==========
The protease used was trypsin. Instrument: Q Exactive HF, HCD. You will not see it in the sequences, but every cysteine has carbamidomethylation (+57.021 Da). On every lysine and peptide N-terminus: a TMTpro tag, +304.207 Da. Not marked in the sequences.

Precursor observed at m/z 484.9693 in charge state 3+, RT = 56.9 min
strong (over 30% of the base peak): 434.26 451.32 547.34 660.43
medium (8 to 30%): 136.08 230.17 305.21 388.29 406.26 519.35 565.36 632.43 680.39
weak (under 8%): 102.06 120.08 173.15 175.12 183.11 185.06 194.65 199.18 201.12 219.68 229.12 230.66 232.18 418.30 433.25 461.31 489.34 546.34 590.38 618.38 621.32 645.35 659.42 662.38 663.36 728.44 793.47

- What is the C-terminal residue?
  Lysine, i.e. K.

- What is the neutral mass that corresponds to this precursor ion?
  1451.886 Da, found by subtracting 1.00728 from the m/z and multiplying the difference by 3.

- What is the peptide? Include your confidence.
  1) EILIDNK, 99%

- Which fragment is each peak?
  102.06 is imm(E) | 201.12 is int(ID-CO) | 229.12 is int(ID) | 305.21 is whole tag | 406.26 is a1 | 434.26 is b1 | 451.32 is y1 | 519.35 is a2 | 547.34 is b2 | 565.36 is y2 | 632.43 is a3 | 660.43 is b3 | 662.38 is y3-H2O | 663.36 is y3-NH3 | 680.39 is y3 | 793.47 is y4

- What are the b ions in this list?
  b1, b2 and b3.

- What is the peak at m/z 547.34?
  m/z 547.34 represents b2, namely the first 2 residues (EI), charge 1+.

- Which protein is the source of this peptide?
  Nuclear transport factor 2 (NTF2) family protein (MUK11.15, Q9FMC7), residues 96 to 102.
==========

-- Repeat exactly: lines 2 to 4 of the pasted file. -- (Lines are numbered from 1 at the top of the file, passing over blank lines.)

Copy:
Precursor observed at m/z 484.9693 in charge state 3+, RT = 56.9 min
strong (over 30% of the base peak): 434.26 451.32 547.34 660.43
medium (8 to 30%): 136.08 230.17 305.21 388.29 406.26 519.35 565.36 632.43 680.39